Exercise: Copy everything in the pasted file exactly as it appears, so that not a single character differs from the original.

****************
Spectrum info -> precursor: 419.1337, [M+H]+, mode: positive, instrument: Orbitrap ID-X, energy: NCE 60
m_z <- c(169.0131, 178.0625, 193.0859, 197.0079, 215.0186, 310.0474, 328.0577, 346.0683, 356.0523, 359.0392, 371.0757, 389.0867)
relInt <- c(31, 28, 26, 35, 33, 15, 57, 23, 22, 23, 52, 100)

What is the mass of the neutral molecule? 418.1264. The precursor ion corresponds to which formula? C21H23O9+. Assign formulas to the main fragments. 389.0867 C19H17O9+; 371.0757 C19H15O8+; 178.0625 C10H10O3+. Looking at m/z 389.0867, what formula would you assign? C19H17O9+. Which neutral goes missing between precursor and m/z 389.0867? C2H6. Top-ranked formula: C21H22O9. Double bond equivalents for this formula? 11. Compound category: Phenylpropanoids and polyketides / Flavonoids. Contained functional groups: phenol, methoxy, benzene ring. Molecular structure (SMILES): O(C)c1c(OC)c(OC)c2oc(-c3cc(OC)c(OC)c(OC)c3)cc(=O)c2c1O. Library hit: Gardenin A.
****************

Spectrum info -> precursor: 419.1337, [M+H]+, mode: positive, instrument: Orbitrap ID-X, energy: NCE 60
m_z <- c(169.0131, 178.0625, 193.0859, 197.0079, 215.0186, 310.0474, 328.0577, 346.0683, 356.0523, 359.0392, 371.0757, 389.0867)
relInt <- c(31, 28, 26, 35, 33, 15, 57, 23, 22, 23, 52, 100)

What is the mass of the neutral molecule? 418.1264. The precursor ion corresponds to which formula? C21H23O9+. Assign formulas to the main fragments. 389.0867 C19H17O9+; 371.0757 C19H15O8+; 178.0625 C10H10O3+. Looking at m/z 389.0867, what formula would you assign? C19H17O9+. Which neutral goes missing between precursor and m/z 389.0867? C2H6. Top-ranked formula: C21H22O9. Double bond equivalents for this formula? 11. Compound category: Phenylpropanoids and polyketides / Flavonoids. Contained functional groups: phenol, methoxy, benzene ring. Molecular structure (SMILES): O(C)c1c(OC)c(OC)c2oc(-c3cc(OC)c(OC)c(OC)c3)cc(=O)c2c1O. Library hit: Gardenin A.